In the context of cognitive architectures, memory is typically considered as a passive storage device with the sole purpose of maintaining and retrieving information relevant to ongoing cognitive processing. If memory is instead considered to be a fundamentally active aspect of cognition, as increasingly suggested by empirically-derived neurophysiological theory, this passive role must be reinterpreted. In this perspective, memory is the distributed substrate of cognition, forming the foundation for cross-modal priming, and hence soft cross-modal coordination. This paper seeks to describe what a cognitive architecture based on this perspective must involve, and initiates an exploration into how human-level cognitive competencies (namely episodic memory, word label conjunction learning, and social behaviour) can be accounted for in such a low-level framework. This proposal of a memory-centred cognitive architecture presents new insights into the nature of cognition, with benefits for computational implementations such as generality and robustness that have only begun to be exploited.
LIDA's architecture and mechanisms were inspired by a variety of computational paradigms and LIDA implements the Global Workspace Theory of consciousness. The LIDA architecture's cognitive modules include perceptual associative memory, episodic memory, functional consciousness, procedural memory and action-selection. Cognitive robots and software agents controlled by the LIDA architecture will be capable of multiple learning mechanisms. With artificial feelings and emotions as primary motivators and learning facilitators, such systems will'live' through a developmental period during which they will learn in multiple, humanlike ways to act effectively in their environments. We also provide a comparison of the LIDA model with other models of consciousness. LIDA implements Global Workspace Theory (GWT) (Baars 1988; 1997), which has become the most widely accepted psychological and neurobiological theory of consciousness (Baars 2002; Dehaene & Naccache 2001; Kanwisher 2001). In the process of implementing GWT, the LIDA model also implements imagination in the form of deliberation as a means of action selection (Franklin 2000a; Sloman 1999), as well as volition à la ideomotor theory (Franklin 2000a; James 1890). Comprising a complete control structure for software agents (Franklin & Graesser 1997) and, potentially for autonomous robots (Franklin & McCauley 2003), the computational LIDA can be thought of as a virtual machine (Sloman & Chrisley 2003), built on top of a series of other virtual machines: a Java development environment, an operating system, microcode, etc. The LIDA model employs feelings and emotions throughout, both as motivators (Sloman 1987) and as modulators of learning.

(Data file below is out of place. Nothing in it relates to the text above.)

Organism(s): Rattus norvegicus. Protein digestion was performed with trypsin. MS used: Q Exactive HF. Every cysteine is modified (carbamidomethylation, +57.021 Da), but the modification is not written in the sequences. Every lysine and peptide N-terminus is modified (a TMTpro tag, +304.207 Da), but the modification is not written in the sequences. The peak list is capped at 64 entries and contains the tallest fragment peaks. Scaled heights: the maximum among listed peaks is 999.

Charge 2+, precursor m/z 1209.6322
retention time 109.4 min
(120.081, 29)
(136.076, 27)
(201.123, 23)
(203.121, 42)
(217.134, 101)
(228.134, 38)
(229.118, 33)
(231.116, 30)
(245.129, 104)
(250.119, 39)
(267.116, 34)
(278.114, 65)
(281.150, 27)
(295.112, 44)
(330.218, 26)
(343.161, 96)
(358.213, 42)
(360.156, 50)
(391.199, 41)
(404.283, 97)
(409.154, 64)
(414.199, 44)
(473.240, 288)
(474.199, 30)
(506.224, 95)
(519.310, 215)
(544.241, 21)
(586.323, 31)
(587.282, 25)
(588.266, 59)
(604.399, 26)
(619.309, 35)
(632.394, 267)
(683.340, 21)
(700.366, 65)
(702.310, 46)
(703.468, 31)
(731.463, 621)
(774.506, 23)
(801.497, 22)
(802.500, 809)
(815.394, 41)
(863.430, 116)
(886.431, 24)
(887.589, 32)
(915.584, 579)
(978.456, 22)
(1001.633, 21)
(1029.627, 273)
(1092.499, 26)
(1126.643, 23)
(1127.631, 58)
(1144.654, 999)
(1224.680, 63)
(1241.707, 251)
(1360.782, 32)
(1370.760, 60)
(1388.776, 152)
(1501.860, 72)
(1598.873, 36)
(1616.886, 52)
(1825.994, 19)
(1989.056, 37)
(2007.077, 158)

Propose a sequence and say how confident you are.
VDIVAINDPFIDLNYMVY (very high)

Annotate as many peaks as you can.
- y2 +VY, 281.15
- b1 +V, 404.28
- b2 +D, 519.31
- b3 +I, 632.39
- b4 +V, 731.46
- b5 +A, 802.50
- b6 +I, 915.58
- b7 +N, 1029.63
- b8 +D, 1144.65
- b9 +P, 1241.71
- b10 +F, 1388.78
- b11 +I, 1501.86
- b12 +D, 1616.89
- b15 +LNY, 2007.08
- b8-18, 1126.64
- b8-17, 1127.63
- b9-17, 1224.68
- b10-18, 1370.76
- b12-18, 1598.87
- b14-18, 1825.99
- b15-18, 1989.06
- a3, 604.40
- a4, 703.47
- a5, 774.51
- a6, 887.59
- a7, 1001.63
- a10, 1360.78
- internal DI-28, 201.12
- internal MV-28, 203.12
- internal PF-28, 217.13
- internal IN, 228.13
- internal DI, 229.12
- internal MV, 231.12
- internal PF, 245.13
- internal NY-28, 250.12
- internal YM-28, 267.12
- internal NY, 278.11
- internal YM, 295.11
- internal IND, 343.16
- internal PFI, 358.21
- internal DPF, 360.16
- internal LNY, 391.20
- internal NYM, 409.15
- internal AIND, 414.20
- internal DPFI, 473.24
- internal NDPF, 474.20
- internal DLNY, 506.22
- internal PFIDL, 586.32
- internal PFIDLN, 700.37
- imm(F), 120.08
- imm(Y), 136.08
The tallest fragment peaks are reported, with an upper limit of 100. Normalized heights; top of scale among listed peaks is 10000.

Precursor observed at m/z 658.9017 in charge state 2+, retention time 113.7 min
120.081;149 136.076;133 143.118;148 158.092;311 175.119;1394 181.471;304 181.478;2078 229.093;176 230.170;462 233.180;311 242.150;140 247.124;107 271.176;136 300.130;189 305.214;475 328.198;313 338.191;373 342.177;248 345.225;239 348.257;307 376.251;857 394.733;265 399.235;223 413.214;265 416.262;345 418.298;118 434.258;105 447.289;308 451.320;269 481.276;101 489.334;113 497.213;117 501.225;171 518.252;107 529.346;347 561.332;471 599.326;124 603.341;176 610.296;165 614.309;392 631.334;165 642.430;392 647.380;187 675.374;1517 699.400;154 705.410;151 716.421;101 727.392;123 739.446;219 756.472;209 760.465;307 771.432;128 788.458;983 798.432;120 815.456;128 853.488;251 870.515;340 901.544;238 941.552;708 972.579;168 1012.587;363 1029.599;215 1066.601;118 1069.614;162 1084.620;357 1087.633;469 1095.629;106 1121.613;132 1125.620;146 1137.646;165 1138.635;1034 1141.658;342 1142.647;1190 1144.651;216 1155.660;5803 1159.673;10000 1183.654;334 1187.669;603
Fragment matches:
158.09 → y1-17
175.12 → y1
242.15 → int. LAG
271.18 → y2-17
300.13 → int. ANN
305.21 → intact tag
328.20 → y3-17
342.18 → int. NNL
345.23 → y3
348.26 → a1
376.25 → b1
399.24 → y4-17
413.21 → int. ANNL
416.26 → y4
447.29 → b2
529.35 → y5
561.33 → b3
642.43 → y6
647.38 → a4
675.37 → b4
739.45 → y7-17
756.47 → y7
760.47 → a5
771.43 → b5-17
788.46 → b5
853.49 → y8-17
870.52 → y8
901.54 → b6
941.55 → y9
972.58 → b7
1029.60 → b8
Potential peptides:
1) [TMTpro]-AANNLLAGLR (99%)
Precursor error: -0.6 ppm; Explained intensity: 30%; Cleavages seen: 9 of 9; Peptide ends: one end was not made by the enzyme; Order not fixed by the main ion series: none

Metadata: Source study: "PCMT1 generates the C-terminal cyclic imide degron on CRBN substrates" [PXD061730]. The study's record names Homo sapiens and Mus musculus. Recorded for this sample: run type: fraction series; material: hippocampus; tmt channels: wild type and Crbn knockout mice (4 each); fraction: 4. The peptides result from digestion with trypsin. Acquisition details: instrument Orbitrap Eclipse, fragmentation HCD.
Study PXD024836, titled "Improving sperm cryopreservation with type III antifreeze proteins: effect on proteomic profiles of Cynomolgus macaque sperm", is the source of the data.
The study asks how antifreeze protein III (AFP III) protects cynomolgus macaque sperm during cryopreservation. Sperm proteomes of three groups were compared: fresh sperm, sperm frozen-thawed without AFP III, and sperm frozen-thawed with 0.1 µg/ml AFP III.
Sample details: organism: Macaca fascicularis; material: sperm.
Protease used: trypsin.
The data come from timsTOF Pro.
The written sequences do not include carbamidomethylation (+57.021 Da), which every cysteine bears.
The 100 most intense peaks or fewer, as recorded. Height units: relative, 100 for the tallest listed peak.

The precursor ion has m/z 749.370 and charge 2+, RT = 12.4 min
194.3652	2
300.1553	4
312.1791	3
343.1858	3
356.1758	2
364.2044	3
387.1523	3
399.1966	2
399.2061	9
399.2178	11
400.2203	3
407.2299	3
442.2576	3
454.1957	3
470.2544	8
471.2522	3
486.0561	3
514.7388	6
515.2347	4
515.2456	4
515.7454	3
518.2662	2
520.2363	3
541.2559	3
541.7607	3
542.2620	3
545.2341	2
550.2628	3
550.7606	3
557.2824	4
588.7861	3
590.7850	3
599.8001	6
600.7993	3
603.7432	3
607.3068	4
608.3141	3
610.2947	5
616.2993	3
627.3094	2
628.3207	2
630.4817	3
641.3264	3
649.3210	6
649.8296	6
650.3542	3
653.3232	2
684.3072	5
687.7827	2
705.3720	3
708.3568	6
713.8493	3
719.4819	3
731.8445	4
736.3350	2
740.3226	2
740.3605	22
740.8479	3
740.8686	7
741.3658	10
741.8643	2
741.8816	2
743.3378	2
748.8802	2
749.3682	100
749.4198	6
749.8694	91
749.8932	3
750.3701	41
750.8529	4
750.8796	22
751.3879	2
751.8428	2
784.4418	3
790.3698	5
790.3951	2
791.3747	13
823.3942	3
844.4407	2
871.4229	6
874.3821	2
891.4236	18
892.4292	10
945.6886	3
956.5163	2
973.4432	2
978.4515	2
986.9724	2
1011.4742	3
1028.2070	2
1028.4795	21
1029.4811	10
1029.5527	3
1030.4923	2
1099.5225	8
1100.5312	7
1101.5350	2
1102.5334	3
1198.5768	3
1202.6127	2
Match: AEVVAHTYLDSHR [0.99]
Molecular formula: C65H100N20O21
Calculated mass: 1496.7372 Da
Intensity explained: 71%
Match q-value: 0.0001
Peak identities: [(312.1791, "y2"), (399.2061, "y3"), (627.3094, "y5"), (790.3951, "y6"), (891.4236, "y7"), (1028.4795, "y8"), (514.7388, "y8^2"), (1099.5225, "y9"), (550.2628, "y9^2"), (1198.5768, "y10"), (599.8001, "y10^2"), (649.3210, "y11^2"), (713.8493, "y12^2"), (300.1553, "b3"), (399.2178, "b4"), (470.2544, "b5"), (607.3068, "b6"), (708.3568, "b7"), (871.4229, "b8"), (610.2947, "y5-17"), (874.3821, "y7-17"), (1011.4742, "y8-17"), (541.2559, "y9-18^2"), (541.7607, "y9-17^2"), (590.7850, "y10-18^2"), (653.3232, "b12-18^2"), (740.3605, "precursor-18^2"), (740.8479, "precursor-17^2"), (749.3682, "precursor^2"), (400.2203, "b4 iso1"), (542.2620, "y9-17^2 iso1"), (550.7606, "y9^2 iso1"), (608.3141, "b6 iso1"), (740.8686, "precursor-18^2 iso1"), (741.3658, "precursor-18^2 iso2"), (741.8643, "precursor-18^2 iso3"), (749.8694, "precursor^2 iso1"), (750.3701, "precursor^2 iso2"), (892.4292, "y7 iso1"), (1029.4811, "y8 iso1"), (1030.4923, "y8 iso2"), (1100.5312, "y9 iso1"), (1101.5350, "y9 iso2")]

In this paper we present a broad overview of the last 40 years of research on cognitive architectures. Although the number of existing architectures is nearing several hundred, most of the existing surveys do not reflect this growth and focus on a handful of well-established architectures. Thus, in this survey we wanted to shift the focus towards a more inclusive and high-level overview of the research on cognitive architectures. Our final set of 84 architectures includes 49 that are still actively developed, and borrow from a diverse set of disciplines, spanning areas from psychoanalysis to neuroscience. To keep the length of this paper within reasonable limits we discuss only the core cognitive abilities, such as perception, attention mechanisms, action selection, memory, learning and reasoning. In order to assess the breadth of practical applications of cognitive architectures we gathered information on over 900 practical projects implemented using the cognitive architectures in our list. We use various visualization techniques to highlight overall trends in the development of the field. In addition to summarizing the current state-of-the-art in the cognitive architecture research, this survey describes a variety of methods and ideas that have been tried and their relative success in modeling human cognitive abilities, as well as which aspects of cognitive behavior need more research with respect to their mechanistic counterparts and thus can further inform how cognitive science might progress.